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Res Publica Party

Res Publica Party
Leader Taavi Veskimägi
Founded 8 December 2001
Dissolved 4 June 2006
Merged into Pro Patria and Res Publica Union
Headquarters Narva mnt 7
Tallinn 10117
Ideology Conservatism,[1][2] Populism[3]
International affiliation International Democrat Union
European affiliation European People's Party
European Parliament group EPP-ED
Colours Blue, Red
Website
www.respublica.ee
Politics of Estonia
Political parties
Elections

Res Publica Party (Pro Patria Union party during the 1990s. Res Publica was a member of the EPP (European People's Party) on the European level. It merged with Pro Patria Union in 2006 to form the Pro Patria and Res Publica Union.

The party was founded under the name Union for the Republic – Res Publica (Ühendus vabariigi eest – Res Publica), but was commonly referred to as simply Res Publica and changed its name to Res Publica Party.

The party won its first parliamentary elections (in 2003) after being established. Their election slogans were "Vote for new politics" ("Vali uus poliitika") and "Choose order" ("Vali kord"). They formed a coalition with the Reform Party and the People's Union. The coalition broke in 2005 as a result of opposition to the policies of Res Publica's minister of justice Vaher.

At the time of its merging with Pro Patria, it was led by Taavi Veskimägi, a former Minister of Finance. The previous chairman Juhan Parts was also Prime Minister from 10 April 2003 until 23 March 2005. Until the 2007 parliamentary elections, Res Publica was the largest party in the Riigikogu, with 28 of 101 seats.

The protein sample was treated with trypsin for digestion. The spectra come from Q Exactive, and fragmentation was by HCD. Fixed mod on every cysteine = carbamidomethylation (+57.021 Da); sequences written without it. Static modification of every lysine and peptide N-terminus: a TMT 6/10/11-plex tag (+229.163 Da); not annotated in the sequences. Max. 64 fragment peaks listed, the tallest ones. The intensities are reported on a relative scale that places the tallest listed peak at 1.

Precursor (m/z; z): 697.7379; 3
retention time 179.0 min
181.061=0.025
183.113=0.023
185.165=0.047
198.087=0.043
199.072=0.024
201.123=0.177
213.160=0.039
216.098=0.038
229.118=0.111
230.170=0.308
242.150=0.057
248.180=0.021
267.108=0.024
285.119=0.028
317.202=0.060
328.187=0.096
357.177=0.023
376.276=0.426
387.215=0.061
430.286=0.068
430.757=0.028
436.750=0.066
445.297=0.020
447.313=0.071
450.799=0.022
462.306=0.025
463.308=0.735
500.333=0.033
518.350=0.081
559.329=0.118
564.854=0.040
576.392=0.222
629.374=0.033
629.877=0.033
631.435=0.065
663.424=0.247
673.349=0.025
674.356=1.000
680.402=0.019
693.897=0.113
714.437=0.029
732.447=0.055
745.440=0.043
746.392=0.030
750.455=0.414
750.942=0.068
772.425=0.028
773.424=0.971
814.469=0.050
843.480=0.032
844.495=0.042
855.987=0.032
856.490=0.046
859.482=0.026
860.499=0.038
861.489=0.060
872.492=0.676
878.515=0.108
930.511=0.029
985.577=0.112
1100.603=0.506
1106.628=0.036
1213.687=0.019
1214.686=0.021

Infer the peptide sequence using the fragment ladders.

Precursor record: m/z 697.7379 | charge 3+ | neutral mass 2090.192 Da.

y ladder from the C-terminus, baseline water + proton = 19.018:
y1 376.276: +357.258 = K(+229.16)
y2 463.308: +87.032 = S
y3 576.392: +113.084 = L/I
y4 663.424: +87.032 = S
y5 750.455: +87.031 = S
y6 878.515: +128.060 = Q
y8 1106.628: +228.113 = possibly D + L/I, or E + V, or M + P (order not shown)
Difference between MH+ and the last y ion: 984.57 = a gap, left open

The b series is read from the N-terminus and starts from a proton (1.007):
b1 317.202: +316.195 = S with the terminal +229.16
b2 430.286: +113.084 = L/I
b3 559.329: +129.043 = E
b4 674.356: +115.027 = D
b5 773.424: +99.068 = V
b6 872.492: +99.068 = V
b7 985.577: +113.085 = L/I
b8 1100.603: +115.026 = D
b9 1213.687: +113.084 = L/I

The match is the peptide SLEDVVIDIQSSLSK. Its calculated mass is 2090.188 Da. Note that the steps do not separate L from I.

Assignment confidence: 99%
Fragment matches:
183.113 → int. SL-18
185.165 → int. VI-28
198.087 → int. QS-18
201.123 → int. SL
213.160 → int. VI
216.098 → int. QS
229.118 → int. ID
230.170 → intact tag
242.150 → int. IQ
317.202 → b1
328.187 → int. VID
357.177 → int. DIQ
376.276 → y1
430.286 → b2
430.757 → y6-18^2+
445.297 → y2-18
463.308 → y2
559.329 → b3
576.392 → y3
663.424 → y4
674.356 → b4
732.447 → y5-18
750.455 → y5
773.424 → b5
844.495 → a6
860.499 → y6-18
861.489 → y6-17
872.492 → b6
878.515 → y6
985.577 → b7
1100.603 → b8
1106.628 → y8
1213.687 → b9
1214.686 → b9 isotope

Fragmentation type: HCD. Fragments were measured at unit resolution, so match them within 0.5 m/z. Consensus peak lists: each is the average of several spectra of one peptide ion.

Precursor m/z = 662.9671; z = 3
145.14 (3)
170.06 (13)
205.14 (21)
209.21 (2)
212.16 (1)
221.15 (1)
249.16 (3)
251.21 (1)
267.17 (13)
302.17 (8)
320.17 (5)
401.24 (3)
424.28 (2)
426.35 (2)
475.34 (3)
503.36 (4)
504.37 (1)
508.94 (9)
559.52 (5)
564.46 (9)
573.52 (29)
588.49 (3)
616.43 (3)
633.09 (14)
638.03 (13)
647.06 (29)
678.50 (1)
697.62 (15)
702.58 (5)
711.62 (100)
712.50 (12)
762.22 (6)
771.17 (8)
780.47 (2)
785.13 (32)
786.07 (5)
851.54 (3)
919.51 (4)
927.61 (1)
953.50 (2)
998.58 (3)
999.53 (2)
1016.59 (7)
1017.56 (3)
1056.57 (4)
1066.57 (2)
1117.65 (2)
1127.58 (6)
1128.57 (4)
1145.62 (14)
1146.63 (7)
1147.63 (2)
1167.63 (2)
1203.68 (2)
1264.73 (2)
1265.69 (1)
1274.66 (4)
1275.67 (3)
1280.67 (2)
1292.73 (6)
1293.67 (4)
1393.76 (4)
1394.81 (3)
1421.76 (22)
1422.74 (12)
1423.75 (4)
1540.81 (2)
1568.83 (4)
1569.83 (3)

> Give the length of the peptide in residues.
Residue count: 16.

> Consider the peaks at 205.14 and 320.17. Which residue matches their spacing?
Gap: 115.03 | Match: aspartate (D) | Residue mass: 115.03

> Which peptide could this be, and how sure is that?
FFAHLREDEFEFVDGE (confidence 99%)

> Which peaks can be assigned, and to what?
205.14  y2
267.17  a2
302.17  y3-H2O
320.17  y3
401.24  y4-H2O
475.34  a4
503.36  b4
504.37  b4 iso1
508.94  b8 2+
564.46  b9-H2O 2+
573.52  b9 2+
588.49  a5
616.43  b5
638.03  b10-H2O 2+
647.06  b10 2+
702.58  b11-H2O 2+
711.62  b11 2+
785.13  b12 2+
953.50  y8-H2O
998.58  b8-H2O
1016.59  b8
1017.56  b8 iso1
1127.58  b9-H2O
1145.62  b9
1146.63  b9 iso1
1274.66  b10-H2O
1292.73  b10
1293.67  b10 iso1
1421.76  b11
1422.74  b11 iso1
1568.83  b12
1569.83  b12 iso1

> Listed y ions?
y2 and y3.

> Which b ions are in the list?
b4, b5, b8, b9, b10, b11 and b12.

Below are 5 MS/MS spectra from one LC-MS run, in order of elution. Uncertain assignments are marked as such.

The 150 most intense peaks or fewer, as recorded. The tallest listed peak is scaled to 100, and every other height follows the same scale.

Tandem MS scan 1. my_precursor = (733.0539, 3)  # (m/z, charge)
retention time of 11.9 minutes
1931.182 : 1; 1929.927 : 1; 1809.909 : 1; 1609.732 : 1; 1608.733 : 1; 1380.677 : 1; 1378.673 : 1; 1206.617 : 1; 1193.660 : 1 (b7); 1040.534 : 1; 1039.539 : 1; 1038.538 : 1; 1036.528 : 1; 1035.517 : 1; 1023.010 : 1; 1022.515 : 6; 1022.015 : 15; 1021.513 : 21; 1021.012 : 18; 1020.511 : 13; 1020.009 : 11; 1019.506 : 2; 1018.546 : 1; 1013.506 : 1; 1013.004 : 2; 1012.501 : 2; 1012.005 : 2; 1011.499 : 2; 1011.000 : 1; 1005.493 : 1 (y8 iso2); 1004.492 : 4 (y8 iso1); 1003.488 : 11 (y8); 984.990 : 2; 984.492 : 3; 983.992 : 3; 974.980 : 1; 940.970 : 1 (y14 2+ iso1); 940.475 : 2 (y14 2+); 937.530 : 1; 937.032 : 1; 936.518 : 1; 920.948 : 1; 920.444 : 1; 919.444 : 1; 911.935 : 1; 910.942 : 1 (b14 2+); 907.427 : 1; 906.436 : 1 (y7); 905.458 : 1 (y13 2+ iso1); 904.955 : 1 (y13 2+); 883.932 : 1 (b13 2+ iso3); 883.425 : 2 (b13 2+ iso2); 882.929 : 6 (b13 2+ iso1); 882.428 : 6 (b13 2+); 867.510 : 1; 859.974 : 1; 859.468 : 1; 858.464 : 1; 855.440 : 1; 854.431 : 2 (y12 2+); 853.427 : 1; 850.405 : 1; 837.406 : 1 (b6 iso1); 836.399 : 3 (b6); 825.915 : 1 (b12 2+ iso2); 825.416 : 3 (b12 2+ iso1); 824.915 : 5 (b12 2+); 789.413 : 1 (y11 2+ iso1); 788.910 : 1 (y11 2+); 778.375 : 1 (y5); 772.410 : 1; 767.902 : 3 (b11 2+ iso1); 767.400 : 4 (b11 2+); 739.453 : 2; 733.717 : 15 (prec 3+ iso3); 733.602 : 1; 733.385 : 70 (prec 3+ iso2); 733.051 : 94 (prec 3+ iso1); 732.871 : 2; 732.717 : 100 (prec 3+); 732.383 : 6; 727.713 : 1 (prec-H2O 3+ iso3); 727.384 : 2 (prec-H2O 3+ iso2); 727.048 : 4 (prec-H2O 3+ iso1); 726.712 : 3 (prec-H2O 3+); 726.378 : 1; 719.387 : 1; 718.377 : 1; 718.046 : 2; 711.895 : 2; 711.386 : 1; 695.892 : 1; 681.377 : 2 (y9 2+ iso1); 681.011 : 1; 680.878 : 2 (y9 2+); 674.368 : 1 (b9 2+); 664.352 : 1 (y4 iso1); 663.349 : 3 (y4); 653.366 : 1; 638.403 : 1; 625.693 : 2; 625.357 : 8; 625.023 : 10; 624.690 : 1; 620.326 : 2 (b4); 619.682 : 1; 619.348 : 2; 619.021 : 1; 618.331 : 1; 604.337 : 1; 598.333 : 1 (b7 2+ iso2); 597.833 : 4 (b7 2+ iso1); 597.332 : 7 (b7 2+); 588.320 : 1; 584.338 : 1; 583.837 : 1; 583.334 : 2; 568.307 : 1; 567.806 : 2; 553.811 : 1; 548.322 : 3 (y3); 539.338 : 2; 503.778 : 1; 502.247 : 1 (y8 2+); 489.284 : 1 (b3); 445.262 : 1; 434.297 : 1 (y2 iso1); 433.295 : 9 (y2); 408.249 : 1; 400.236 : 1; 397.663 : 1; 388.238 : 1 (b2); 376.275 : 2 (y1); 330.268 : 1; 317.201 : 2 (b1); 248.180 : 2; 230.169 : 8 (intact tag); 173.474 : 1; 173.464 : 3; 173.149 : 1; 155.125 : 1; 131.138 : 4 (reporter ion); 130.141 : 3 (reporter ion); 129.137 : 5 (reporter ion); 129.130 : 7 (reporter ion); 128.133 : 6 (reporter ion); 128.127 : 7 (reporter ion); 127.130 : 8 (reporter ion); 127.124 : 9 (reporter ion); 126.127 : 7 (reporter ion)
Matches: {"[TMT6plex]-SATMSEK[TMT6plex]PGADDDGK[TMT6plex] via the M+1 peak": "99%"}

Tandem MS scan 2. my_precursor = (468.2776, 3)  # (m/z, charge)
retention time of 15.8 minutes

On 4 April 2006, representatives of the Pro Patria Union and the representatives of Res Publica decided to merge the two parties. A decision was made to form a new party, named Pro Patria and Res Publica Union (Isamaa ja Res Publica Liit), after approval by general assemblies of both merging political forces. Approval was given by the general assemblies on 4 June 2006. The union took third place in the 2007 elections, which, though they resulted in a loss in the combined parties' strength in Parliament, was a stronger than expected showing.

References

  1. ^ Hanley, Seán (2006), "Getting the Right Right: Redefining the Centre-Right in Post-Communist Europe", Centre-Right Parties in Post-Communist East-Central Europe (Routledge): 14 
  2. ^ Cerami, Alfio (2006), Social Policy in Central and Eastern Europe: The Emergence of a New European Welfare Regime, Lit Verlag, p. 27 
  3. ^ Budryte, Dovile (2005), Taming Nationalism? Political Community Building in the Post-Soviet Baltic States, Ashgate, p. 77 

External links

  • Official website of Union of Pro Patria and Res Publica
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